way to prevent some other command from being inserted
               between them by the kernel.  So if it fails initially,
               just try again.  Kernel support for -N is buggy for
               many adapter types across many kernel versions, in that
               an incorrect (too small) max size value is sometimes
               reported.  As of the 2.6.27 kernel, this does finally
               seem to be working on most hardware.

               Offsets to given number of GiB (1024*1024*1024) when
               performing -t timings of device reads.  Speed changes
               (about twice) along many mechanical drives.  Usually
               the maximum is at the beginning, but not always.
               Solid-state drives (SSDs) should show similar timings
               regardless of offset.

          -p   Attempt to reprogram the IDE interface chipset for the
               specified PIO mode, or attempt to auto-tune for the
               "best" PIO mode supported by the drive.  This feature
               is supported in the kernel for only a few "known" chip-
               sets, and even then the support is iffy at best.  Some
               IDE chipsets are unable to alter the PIO mode for a
               single drive, in which case this option may cause the
               PIO mode for both drives to be set.  Many IDE chipsets
               support either fewer or more than the standard six (0
               to 5) PIO modes, so the exact speed setting that is
               actually implemented will vary by chipset/driver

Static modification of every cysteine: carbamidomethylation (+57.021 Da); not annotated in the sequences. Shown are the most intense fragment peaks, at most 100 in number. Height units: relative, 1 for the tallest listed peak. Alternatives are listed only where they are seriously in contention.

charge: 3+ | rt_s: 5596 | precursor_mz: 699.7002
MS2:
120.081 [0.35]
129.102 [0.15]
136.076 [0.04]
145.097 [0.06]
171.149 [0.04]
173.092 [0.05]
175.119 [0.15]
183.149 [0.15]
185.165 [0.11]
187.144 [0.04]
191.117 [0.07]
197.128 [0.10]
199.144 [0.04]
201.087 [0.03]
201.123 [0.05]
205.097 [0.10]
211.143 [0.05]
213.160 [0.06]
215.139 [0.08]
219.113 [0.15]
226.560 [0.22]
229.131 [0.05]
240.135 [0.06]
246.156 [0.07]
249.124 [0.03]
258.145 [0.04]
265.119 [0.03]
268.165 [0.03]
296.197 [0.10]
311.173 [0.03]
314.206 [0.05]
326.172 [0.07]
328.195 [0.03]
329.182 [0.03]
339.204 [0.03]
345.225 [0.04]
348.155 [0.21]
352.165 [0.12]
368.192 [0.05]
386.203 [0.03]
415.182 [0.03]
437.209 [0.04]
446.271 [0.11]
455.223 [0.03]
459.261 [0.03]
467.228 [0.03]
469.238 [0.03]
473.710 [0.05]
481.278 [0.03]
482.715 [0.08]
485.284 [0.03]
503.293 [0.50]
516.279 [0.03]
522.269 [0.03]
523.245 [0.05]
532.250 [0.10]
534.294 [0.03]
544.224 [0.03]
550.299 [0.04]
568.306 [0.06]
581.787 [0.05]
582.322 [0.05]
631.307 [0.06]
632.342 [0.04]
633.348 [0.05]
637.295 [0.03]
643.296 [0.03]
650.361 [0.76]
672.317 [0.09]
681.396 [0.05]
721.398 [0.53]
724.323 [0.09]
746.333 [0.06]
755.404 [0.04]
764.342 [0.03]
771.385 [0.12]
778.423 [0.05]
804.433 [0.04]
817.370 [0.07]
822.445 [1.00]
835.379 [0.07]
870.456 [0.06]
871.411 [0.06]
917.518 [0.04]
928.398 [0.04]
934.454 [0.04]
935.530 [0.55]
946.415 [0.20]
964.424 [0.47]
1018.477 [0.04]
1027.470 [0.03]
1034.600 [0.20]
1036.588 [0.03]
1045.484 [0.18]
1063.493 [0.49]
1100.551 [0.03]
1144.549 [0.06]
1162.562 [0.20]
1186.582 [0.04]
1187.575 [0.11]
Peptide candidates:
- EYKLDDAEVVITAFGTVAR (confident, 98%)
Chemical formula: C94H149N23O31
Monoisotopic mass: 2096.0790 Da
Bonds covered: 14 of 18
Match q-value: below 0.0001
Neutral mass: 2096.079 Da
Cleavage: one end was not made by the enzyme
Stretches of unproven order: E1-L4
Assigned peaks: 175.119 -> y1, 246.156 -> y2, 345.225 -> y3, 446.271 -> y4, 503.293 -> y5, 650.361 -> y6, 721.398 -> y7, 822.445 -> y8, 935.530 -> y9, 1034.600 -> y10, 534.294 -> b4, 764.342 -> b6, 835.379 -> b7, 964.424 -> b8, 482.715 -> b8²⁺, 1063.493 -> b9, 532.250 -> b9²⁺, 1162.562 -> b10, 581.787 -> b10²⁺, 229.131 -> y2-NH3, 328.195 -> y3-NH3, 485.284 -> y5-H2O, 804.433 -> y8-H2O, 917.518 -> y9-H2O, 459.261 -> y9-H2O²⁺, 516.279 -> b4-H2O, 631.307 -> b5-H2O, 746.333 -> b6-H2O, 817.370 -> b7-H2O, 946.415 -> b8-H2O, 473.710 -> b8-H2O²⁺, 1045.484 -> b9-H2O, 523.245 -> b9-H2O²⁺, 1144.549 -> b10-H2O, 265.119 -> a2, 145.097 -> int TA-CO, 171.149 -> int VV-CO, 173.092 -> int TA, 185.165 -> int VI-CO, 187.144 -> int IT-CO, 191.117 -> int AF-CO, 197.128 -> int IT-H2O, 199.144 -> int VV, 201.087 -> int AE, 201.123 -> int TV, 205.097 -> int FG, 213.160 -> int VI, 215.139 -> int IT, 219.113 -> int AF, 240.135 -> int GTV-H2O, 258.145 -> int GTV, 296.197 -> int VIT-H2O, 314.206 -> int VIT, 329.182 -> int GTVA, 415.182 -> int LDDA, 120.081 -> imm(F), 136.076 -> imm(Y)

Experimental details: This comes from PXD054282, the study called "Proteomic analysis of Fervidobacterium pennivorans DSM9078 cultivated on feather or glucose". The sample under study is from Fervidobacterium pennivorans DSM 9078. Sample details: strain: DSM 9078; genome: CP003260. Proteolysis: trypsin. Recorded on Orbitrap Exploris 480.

sophistication.  Use with extreme caution! This feature
               includes zero protection for the unwary, and an unsuc-
               cessful outcome may result in severe filesystem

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          -P   Set the maximum sector count for the drive's internal
               prefetch mechanism.  Not all drives support this fea-
               ture, and it was dropped from the official spec as of

               When using the SAT (SCSI ATA Translation) protocol,
               hdparm normally prefers to use the 16-byte command for-
               mat whenever possible.  But some USB drive enclosures
               don't work correctly with 16-byte commands.  This
               option can be used to force use of the smaller 12-byte
               command format with such drives.  hdparm will still
               revert to 16-byte commands for things that cannot be
               done with the 12-byte format (e.g., sector accesses
               beyond 28-bits).

          -q   Handle the next option quietly, suppressing normal out-
               put (but not error messages).  This is useful for
               reducing screen clutter when running from system
               startup scripts.  Not applicable to the -i or -v or -t
               or -T options.

          -Q   Get or set the device's command queue_depth, if sup-
               ported by the hardware.  This only works with 2.6.xx
               (or later) kernels, and only with device and driver